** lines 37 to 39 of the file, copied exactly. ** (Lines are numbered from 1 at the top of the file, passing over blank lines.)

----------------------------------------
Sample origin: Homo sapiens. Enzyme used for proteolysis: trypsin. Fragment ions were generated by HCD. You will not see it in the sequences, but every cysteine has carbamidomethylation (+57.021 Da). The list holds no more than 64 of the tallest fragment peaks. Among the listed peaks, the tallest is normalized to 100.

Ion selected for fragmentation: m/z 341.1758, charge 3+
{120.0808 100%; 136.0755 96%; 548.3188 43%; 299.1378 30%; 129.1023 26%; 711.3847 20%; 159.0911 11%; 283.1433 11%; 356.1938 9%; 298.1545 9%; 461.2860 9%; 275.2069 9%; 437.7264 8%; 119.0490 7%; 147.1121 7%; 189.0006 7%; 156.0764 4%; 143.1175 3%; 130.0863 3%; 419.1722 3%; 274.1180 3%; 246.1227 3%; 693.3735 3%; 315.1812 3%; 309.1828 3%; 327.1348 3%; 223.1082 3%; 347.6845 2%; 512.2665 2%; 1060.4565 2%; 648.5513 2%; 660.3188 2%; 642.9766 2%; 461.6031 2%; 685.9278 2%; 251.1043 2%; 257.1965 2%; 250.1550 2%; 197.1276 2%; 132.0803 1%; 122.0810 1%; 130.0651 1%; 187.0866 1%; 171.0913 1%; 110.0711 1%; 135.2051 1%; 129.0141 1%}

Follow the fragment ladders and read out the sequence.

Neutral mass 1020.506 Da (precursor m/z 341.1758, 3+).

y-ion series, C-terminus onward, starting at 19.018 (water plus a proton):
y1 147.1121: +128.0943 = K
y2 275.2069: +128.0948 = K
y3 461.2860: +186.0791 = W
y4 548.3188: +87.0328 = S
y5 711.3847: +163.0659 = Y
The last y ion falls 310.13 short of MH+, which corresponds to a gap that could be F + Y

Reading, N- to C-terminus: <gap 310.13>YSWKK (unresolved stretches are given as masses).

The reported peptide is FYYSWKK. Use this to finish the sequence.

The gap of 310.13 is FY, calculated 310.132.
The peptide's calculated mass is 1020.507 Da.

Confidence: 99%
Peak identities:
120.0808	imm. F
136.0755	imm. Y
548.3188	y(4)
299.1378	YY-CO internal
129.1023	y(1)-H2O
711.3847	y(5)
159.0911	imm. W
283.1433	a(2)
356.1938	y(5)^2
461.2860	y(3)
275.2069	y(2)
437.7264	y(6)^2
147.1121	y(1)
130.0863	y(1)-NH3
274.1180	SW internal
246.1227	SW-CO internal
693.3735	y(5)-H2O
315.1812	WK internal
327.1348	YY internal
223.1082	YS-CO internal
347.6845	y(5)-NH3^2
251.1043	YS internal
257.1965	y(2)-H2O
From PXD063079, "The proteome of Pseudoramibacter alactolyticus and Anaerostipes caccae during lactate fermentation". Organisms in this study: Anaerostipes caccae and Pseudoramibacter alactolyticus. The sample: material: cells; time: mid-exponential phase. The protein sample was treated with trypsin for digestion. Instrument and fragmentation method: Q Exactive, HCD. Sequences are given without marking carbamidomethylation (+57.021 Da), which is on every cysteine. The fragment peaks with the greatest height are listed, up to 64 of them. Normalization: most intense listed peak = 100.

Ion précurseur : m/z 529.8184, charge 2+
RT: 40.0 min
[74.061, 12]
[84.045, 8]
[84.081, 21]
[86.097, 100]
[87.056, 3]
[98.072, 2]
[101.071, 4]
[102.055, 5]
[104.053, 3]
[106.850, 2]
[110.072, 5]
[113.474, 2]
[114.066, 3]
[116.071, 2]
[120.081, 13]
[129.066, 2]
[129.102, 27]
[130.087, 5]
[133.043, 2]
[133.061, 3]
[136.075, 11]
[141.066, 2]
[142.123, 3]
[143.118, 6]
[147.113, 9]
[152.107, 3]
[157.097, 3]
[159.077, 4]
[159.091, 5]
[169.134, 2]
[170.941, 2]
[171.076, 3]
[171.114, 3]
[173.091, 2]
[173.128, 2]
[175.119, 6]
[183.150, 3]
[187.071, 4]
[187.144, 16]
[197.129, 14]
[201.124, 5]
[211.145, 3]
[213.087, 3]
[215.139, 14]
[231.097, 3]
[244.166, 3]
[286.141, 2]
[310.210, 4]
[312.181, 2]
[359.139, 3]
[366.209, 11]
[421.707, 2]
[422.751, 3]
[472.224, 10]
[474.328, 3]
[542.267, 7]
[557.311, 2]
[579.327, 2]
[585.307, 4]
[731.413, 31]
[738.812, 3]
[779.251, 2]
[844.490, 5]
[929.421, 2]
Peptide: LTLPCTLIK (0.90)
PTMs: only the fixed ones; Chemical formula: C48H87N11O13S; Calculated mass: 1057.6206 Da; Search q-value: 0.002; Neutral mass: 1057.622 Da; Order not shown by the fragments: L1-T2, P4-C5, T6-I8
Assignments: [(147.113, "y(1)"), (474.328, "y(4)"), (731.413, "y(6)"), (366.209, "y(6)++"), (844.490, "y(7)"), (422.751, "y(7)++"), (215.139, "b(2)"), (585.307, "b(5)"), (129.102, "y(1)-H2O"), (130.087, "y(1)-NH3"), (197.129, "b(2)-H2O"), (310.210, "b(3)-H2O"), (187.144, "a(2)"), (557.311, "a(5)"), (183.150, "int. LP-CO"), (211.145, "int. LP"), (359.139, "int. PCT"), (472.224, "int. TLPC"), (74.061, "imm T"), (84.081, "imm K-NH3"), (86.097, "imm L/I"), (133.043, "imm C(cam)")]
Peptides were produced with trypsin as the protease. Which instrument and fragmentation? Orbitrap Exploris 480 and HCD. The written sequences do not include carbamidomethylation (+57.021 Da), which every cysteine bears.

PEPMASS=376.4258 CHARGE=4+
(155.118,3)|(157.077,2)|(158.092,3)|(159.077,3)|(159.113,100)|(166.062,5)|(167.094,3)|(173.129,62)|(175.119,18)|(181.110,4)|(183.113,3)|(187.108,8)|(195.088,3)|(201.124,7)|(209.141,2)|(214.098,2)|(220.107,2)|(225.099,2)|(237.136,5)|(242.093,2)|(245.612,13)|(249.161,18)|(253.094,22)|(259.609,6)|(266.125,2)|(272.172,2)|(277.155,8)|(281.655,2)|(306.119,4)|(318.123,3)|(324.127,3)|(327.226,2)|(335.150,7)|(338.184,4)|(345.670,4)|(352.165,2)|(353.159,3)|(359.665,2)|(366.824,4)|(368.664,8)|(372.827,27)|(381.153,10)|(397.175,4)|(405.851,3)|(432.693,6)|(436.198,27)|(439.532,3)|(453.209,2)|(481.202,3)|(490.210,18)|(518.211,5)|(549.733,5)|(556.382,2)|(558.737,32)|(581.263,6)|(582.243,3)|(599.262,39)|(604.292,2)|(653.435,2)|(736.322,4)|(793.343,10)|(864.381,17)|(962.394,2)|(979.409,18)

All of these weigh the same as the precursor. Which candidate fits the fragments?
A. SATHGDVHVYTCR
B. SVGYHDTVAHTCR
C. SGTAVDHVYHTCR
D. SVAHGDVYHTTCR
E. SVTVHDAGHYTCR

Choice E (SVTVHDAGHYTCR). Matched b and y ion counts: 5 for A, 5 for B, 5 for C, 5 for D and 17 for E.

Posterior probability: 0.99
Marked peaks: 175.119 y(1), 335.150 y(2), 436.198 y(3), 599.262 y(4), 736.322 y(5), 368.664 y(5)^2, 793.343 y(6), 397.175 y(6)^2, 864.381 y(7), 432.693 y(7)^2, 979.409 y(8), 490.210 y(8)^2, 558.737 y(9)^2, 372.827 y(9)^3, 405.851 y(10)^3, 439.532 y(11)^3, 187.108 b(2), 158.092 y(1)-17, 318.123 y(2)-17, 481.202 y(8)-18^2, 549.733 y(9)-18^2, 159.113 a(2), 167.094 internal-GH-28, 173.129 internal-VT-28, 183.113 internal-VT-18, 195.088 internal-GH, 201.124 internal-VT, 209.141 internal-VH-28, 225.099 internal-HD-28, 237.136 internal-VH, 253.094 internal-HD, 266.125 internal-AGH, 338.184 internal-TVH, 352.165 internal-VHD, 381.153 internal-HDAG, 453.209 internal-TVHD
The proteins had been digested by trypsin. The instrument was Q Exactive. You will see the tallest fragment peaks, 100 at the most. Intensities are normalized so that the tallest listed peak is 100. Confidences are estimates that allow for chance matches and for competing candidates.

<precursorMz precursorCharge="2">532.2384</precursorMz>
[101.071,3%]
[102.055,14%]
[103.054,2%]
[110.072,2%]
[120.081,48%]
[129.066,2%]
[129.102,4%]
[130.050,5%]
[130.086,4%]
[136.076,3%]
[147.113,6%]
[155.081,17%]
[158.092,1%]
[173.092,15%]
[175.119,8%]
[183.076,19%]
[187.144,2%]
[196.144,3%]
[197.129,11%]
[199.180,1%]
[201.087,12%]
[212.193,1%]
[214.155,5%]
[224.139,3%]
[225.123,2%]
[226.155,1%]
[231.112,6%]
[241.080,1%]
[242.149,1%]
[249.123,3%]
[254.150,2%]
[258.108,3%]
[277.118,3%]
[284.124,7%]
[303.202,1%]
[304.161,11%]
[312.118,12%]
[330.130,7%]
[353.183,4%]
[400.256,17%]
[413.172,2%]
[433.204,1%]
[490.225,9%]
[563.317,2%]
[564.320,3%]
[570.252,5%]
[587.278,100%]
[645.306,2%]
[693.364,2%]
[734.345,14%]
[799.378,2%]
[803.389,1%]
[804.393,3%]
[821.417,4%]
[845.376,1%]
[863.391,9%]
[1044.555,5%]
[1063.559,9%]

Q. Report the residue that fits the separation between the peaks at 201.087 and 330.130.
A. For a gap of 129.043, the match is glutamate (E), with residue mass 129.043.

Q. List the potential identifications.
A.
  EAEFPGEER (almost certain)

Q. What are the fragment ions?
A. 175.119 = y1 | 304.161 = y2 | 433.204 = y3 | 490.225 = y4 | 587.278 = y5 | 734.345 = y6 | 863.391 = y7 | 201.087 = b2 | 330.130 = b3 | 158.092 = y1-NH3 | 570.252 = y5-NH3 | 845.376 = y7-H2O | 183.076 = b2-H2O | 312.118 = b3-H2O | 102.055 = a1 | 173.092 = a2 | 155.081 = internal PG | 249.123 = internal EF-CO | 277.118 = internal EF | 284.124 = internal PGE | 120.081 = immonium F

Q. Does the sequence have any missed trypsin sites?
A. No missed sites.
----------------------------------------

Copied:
327.1348	YY internal
223.1082	YS-CO internal
347.6845	y(5)-NH3^2